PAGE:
Comparisons won’t just come from facts and figures: you will also have a chance to discern your favorite traditional cuisine. For today’s lunch, you will enjoy a traditional catered Lanna-style lunch on the deck of one of the houses. After lunch, spend the rest of the day visiting unique temples and other special sights off the tourist track with our guide and professor.

In the evening, bask in the light of flickering candles and the shining moon as you enjoy a private dinner at the Rice Barn, overlooking the lake and rice paddies of the Four Seasons resort.

Day 9: Beyond Chiang Mai

In the morning, you will be met at the hotel by Sean and the professor. Together, you will enjoy the scenic journey to Mae Chaem—a picturesque old town in a small bowl-shaped valley, lined with lush rice paddies and old temples. As you travel through the countryside, you will get toview Doi Inthanon, Thailand’s tallest mountain peak. This idyllic site is also known for its rough hand-spun cotton fabrics and ancient dyeing traditions, providing a sample of life in old rural Northern Thailand. From Mae Chaem, you will venture further into mountains to visit a truly undiscovered locale—the traditional Hill-Tribe village, where tourists rarely venture.

Now that you’ve had some time to acclimate to the cuisine, you will have a chance to learn the methods behind it. Indulge in dinner at the Chef’s Table at the Four Seasons’ cooking school. Here, you will learn traditional cooking techniques as you savor a ten course Northern Thai feast.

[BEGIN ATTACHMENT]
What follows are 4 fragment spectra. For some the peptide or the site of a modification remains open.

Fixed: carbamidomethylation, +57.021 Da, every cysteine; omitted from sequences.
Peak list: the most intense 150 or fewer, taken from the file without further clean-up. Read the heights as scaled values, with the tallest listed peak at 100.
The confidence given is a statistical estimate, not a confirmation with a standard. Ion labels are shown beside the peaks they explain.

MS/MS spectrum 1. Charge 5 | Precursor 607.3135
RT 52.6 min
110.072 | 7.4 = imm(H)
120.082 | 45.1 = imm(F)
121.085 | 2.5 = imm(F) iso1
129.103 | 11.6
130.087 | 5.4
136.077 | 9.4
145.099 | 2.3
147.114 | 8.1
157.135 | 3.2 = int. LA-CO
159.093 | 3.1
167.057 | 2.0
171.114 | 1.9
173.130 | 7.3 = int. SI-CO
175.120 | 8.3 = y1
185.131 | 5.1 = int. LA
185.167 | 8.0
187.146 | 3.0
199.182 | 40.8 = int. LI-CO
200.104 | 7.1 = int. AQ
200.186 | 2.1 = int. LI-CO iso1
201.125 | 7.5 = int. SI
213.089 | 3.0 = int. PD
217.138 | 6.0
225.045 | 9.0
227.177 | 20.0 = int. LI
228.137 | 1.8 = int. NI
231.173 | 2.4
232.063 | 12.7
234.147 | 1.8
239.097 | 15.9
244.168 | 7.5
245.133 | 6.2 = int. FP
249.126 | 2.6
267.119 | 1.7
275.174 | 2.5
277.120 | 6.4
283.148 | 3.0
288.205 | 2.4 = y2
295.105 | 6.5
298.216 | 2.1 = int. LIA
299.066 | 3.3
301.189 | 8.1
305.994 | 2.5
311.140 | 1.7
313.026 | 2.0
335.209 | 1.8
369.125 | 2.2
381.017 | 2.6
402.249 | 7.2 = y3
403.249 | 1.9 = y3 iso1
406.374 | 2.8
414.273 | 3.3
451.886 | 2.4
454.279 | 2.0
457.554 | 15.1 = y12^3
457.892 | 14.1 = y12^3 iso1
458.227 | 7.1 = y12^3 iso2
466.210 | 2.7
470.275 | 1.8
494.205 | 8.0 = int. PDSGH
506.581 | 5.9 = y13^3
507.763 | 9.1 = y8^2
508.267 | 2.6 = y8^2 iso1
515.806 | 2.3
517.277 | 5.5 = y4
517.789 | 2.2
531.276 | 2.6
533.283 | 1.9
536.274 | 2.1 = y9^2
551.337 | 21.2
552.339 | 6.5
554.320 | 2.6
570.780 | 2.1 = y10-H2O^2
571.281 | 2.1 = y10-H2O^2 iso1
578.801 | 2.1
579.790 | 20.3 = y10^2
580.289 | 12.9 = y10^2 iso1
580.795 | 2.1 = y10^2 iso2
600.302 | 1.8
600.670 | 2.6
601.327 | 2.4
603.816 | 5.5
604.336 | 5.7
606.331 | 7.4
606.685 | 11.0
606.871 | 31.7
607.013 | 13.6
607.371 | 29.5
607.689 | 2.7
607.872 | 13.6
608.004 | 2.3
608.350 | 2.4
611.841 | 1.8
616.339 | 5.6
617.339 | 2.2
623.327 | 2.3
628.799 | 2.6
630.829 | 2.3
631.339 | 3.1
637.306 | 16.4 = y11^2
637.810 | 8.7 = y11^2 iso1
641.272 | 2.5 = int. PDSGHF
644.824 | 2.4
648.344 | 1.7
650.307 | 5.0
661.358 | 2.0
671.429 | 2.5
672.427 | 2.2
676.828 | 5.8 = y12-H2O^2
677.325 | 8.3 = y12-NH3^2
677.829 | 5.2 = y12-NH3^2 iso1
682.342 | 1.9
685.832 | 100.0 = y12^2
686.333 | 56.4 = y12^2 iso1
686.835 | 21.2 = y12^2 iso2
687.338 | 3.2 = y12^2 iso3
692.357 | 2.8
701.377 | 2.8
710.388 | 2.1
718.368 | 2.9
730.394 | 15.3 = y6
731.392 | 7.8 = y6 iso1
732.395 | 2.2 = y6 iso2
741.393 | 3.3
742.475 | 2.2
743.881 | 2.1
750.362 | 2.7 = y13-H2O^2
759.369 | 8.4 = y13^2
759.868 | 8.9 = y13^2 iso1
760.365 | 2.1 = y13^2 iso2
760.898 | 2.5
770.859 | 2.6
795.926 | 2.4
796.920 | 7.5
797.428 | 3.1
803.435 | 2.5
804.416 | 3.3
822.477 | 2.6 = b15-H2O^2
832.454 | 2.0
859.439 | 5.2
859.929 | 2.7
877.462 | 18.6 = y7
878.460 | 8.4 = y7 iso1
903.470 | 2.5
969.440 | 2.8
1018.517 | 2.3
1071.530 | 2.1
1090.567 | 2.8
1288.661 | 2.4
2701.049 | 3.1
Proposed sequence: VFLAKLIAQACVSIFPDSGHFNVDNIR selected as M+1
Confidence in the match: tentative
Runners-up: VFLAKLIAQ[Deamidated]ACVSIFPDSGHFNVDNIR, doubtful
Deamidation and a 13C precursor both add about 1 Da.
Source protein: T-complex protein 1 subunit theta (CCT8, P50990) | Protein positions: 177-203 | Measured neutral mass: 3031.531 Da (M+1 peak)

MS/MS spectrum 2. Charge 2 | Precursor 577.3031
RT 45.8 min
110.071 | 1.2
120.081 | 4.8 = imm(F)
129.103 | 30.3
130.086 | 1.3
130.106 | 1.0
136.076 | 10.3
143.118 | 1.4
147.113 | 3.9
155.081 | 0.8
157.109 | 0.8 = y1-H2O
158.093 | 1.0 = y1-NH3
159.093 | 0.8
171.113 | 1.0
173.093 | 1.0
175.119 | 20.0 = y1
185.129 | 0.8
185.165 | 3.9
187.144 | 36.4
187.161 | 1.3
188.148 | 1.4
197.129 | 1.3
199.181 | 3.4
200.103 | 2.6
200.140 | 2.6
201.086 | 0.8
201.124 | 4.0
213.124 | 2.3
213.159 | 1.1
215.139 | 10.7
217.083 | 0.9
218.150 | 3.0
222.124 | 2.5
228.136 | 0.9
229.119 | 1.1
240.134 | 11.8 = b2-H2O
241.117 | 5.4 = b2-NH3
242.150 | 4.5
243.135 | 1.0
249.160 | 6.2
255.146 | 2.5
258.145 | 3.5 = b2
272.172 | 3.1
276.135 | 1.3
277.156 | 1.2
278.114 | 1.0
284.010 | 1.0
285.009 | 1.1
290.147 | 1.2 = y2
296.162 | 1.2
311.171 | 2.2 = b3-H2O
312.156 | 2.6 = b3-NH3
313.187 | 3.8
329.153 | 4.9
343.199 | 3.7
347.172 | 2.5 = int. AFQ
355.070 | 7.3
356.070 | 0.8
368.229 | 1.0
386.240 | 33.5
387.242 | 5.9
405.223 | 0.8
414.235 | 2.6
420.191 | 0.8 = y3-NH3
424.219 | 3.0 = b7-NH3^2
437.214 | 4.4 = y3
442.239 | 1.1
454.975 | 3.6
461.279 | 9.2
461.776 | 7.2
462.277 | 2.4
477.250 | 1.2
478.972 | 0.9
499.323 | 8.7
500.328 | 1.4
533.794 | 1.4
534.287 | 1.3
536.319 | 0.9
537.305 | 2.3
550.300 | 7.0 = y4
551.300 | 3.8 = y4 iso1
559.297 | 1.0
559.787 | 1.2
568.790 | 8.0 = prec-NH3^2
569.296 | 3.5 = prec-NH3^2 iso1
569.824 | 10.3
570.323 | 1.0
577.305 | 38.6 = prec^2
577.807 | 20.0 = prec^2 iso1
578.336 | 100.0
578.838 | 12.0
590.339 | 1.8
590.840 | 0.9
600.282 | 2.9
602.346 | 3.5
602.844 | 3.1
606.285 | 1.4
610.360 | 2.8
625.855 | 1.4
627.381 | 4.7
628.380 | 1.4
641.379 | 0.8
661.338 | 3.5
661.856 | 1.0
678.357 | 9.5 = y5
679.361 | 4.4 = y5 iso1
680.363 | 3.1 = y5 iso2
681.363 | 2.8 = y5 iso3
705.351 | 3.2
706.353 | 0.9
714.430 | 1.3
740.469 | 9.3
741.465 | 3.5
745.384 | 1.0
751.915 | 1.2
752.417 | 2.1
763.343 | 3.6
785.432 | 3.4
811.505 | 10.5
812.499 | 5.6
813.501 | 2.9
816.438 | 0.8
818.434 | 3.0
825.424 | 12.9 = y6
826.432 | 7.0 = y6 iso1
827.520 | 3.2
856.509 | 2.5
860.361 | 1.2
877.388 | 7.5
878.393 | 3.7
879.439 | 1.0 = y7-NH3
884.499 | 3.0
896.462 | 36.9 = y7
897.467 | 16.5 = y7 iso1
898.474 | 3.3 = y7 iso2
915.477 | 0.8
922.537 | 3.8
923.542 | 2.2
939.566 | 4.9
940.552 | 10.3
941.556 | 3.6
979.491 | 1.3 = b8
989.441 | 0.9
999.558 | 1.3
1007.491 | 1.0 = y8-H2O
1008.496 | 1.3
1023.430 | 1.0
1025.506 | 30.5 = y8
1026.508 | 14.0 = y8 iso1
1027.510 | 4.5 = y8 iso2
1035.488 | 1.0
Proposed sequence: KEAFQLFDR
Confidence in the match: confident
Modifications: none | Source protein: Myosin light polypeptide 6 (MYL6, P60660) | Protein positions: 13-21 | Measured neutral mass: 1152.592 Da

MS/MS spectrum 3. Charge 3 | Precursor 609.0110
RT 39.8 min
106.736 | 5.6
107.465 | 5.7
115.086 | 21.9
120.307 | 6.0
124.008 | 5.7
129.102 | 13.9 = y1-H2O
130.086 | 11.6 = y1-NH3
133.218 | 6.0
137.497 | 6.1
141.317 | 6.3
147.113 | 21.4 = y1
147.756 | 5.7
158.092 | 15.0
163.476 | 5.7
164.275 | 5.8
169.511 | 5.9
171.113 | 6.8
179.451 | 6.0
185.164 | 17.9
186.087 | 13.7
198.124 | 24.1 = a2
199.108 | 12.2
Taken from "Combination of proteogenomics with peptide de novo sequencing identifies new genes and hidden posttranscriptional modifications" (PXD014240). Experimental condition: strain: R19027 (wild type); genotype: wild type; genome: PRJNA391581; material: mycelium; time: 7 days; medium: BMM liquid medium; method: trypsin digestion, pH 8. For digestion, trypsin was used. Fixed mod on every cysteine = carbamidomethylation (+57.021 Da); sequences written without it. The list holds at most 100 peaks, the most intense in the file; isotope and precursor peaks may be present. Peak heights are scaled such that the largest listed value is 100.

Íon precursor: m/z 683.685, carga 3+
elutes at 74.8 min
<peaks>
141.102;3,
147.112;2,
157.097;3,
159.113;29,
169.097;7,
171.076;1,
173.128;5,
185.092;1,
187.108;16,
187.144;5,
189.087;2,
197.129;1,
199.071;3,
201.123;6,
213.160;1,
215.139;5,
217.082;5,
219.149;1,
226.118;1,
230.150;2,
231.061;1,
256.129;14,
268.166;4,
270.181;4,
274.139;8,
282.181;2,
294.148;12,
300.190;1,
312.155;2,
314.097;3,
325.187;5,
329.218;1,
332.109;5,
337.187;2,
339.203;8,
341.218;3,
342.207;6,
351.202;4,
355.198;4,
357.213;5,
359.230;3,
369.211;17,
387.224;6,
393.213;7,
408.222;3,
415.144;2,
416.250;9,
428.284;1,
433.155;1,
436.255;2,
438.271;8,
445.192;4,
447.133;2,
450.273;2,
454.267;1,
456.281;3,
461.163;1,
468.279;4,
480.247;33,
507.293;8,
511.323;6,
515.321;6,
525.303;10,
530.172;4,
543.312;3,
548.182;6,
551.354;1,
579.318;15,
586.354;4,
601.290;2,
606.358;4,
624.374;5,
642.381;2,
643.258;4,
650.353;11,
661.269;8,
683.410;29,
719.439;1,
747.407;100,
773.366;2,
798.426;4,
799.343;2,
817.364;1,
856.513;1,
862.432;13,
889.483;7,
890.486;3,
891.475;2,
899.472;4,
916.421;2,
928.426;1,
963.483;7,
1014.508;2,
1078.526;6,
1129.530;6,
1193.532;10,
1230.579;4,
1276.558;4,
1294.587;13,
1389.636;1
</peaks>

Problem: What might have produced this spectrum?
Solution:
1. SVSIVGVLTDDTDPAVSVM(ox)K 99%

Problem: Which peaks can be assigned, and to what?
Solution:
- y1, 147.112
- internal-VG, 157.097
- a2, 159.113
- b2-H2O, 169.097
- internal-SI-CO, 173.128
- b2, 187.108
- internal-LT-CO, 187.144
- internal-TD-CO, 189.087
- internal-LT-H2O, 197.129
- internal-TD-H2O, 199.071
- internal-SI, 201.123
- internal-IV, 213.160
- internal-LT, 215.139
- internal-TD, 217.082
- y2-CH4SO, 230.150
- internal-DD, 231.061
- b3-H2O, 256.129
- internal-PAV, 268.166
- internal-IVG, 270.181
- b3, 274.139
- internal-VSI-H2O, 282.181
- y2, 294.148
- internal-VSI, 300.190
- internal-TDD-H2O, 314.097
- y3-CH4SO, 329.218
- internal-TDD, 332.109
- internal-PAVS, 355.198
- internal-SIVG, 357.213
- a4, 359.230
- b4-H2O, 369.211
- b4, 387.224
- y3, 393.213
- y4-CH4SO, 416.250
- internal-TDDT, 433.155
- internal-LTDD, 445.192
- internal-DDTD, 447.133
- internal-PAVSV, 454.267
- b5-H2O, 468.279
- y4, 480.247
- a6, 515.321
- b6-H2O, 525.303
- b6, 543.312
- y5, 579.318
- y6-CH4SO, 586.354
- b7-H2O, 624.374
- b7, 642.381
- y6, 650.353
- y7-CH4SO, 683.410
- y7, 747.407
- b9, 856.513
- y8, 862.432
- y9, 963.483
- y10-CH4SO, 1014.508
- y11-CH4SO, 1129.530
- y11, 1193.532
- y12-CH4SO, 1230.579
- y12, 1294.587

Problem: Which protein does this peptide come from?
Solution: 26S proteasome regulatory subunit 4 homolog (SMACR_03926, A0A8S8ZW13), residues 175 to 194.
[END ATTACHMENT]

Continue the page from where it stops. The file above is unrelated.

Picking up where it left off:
Day 10: A view into Lanna life

Today you will experience the towns of Lamphun and Lamphan through the eyes of an expert scholar. Our Chiang Mai University professor, by now a friend and fountain of knowledge for you, will provide company and commentary. In Lamphun, you will view one of the oldest surviving pagodas of Northern Thailand—built by the original Mon inhabitants of Lanna. Lamphang is similarly old, but offers a view of a different side of history: the oldest wooden building in Thailand, it is a fortress temple built on a hill in ancient style. Before heading back to your hotel, enjoy lunch in an historic private house on Lamphang’s picturesque old main street.

After a restful afternoon, you will be ready to live life to the fullest on your final evening in Thailand. The evening will begin with a traditional, elegant and opulent dinner party with the leading Lanna dancers and musicians of Chiang Mai at a grand restaurant along the banks of the river. Afterwards, mingle late into the evening, celebrating the friends you have made and the culture you have come to know.

Day 11: Departure

Before departing, savor a final breakfast at the Four Seasons—if the weather is cooperative, you can take your meal outside and let the ambiance add seasoning to your final meal in Thailand. Once you’re done, you will fly home, leaving Thailand with an understanding of the diversity of cultural, religious, and artistic offerings of the region.

Nicole, I have crafted this journey with care and am confident that you will find what you sought here: the perfect balance of personal relaxation, artistic inspiration, and perspective-shifting cultural insight. As always, please let me know if I can be of assistance to you in the future.